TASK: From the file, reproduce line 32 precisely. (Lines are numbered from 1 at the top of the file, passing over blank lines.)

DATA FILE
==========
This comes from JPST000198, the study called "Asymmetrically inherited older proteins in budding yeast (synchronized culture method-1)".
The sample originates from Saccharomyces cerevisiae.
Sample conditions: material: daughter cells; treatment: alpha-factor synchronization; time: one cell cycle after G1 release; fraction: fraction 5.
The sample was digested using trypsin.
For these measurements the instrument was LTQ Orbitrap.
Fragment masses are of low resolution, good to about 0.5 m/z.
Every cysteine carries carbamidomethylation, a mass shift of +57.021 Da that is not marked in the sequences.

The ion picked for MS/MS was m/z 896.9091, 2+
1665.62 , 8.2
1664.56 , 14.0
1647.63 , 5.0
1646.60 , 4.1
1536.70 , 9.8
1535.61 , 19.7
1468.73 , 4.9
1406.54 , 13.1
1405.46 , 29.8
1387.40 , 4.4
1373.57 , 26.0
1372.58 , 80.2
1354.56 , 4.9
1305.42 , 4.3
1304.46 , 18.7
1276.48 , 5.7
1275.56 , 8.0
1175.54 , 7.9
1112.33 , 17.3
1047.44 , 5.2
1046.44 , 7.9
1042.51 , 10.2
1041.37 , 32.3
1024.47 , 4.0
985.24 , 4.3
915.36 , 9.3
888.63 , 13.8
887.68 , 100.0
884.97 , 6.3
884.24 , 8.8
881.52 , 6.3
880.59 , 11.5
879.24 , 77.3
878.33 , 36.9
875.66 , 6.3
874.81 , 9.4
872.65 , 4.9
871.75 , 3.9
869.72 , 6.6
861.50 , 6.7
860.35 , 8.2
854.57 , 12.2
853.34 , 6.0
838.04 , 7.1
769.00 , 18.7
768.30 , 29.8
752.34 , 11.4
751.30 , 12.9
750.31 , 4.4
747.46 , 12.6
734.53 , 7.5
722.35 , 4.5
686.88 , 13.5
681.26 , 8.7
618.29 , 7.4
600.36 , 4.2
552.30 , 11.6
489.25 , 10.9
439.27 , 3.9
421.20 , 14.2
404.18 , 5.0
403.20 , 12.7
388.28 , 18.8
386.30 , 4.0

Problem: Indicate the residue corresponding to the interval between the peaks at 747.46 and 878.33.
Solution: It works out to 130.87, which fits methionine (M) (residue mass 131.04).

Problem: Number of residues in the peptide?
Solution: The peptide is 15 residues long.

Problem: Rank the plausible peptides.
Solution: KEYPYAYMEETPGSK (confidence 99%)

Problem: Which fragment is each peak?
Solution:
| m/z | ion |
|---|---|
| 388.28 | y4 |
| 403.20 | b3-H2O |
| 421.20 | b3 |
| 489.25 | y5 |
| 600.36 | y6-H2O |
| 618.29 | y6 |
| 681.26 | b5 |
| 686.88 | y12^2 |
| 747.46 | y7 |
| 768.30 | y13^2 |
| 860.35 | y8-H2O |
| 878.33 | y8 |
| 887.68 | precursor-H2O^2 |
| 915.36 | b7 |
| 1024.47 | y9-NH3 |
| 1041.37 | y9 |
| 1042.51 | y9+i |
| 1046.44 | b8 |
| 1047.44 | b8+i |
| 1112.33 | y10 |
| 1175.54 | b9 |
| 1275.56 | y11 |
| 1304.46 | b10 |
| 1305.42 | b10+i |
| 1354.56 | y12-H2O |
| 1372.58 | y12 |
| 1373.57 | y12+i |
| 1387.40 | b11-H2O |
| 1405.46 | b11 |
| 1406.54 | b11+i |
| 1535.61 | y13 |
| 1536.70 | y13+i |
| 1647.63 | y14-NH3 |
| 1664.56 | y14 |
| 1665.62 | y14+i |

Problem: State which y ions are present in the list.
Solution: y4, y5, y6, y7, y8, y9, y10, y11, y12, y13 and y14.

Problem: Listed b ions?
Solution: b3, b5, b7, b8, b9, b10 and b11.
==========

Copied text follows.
1024.47 , 4.0